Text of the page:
Top 10 Remarkable Facts about Pontcysyllte Aqueduct


 

Pontcysyllte Aqueduct

Pontcysyllte Aqueduct by DeFacto from Wikimedia Commons

It’s difficult to believe that a building project that was started in the year 1795 is still in use and a well-liked tourist destination in the twenty-first century, but that is exactly the case with this amazing structure.

The Pontcysyllte Aqueduct is one of Wales’ most incredible structures, and in this article, we’ll examine some of its most fascinating details.

1. It is a portion of a canal that connects Wales and England

Pontcysyllte Aqueduct

Pontcysyllte Aqueduct by DronePics.Wales from Wikimedia Commons

In the northeastern region of Wales, there lies a magnificent technical feat is known as the Pontcysyllte Aqueduct. The Llangollen Canal, which spans the River Dee, includes it. In the far northeastern region of the nation, in the Wrexham County Borough, close to the community of Froncysyllte, is where the aqueduct is situated.

The River Dee runs close to the boundary between England and Wales, and portions of it serve as that border. The border is also only a few kilometres distant from the aqueduct.

2. This magnificent building was finished in 1805

ThomasTelford by Dumelow from Wikimedia Commons

Construction on this specific aqueduct began as part of a much bigger project back in 1795, which is what makes it so intriguing. The “Pont Cysyllte,” a road bridge from the 17th century, is not more than 200 meters (656 feet) east of where the aqueduct was finally constructed.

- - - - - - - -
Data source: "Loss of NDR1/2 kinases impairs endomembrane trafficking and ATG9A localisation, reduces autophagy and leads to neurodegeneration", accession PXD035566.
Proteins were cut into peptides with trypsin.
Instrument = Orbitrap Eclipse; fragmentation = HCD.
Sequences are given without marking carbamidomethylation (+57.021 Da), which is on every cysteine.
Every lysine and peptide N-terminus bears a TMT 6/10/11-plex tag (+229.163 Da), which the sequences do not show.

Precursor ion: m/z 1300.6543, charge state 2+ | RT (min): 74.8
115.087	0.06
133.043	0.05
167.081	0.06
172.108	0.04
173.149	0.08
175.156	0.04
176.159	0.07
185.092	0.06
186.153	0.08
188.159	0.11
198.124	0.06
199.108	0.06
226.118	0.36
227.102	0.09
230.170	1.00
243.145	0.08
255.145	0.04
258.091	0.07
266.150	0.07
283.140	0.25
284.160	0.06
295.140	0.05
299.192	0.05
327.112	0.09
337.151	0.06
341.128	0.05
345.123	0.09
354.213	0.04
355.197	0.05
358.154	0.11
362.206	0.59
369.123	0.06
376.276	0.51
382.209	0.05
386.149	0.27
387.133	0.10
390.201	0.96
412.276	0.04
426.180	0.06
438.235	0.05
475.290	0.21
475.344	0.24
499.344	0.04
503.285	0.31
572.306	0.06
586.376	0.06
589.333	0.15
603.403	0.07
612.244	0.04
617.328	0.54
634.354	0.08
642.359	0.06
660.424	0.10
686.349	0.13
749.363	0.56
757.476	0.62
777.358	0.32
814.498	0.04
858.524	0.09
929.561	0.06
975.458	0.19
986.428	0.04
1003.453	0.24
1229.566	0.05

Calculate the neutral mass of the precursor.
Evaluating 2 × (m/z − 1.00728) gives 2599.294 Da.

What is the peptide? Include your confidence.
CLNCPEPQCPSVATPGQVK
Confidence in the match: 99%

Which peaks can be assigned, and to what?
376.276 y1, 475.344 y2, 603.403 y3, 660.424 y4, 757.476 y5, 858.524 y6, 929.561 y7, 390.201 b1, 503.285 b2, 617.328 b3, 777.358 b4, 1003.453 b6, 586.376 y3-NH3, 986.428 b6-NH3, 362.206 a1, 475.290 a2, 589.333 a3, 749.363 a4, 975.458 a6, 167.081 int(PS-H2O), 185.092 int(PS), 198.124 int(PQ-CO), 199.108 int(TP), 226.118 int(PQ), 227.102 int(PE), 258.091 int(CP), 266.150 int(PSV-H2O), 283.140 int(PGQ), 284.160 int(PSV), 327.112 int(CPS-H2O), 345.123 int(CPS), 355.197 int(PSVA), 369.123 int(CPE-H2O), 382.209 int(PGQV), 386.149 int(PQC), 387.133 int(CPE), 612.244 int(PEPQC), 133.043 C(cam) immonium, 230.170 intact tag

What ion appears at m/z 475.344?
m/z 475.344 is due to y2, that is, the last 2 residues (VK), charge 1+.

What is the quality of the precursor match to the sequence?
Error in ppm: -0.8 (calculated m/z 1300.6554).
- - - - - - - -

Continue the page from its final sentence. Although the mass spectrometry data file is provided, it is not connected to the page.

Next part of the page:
There is Thomas Telford, a Scotsman, who was the project’s principal civil engineer and became one of the most well-known British engineers of the 19th century (1757-1834). Despite the fact that Telford had assistance from the considerably more skilled English engineer William Jessop (1745–1814), Telford is regarded as the project’s principal engineer, as can be seen on a plaque nearby that marks the project’s completion. Just over ten years after work began, on November 26, 1805, the spectacular aqueduct finally allowed boat navigation.

3. It has some outstanding statistics for a structure that is over 200 years old

Traphont Pontcysyllte

Traphont Pontcysyllte by Llywelyn2000 from Wikimedia Commons

Of course, the Romans were able to construct aqueducts that were much more amazing and could provide water to whole towns. The “Pont du Gard,” one of the most remarkable instances of their technical prowess, is located in Southern France. This does not imply, however, that the aqueduct in northeastern Wales is any less remarkable; on the contrary, it boasts some very remarkable statistics:

  • Length: 307 meters (1,007 feet)
  • Width: 3.7 meters (12 feet)
  • Height: 38 meters (126 feet)
  • Water depth: 1.6 meters (5 feet 3 inches)

The bridge is made up of 18 arches as well as 4 piers that are submerged in the river below. It’s also considerably longer than it first looks to be. It holds the world record for being the tallest navigable canal and the longest aqueduct, both of which are astounding records for a construction that was built more than 200 years ago.

4. The aqueduct’s planned use was never truly fulfilled

The canal in Ellesmere

The canal in Ellesmere by Jeremy Bolwell from Wikimedia Commons

The Ellesmere Canal across the River Dee was the name of the bigger project, of which the aqueduct was a crucial component. This canal was intended to link the Mersey and Severn rivers in Wales and England. This would have established a link between the Port of Liverpool in the north and the developing mining sector in Wales’ northeast. The complete concept was never fully implemented due to a lack of funds.